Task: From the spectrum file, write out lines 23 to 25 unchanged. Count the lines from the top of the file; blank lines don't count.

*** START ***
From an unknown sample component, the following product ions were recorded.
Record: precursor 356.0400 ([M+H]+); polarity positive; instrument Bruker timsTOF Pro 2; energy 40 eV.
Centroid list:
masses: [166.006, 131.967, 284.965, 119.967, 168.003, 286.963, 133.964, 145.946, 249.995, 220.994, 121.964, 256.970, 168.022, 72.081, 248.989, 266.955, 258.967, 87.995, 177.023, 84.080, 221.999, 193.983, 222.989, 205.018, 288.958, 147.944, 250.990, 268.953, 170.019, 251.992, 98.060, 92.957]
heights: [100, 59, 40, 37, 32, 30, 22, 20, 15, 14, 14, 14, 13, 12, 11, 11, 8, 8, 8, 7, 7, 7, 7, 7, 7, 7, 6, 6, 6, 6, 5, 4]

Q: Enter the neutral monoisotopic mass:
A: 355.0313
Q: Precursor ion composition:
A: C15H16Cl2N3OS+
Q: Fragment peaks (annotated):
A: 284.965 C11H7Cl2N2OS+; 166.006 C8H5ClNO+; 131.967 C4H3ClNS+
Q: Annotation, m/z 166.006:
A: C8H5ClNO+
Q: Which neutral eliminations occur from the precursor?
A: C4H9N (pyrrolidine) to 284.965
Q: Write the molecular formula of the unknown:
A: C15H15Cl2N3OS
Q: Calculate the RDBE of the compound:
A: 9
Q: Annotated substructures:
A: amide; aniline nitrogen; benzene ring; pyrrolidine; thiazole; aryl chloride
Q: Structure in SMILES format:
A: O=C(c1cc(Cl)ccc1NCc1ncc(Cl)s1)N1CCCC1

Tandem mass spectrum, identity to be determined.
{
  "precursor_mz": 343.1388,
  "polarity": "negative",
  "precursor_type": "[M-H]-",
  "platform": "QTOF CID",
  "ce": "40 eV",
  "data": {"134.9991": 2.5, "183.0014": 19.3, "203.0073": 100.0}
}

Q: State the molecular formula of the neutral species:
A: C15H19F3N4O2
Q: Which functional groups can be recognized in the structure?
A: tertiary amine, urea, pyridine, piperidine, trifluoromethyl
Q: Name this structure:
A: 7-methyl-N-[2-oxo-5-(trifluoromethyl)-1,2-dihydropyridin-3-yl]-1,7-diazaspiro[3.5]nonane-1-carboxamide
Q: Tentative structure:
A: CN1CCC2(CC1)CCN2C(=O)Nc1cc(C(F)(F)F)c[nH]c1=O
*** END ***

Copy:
A: O=C(c1cc(Cl)ccc1NCc1ncc(Cl)s1)N1CCCC1

Tandem mass spectrum, identity to be determined.
{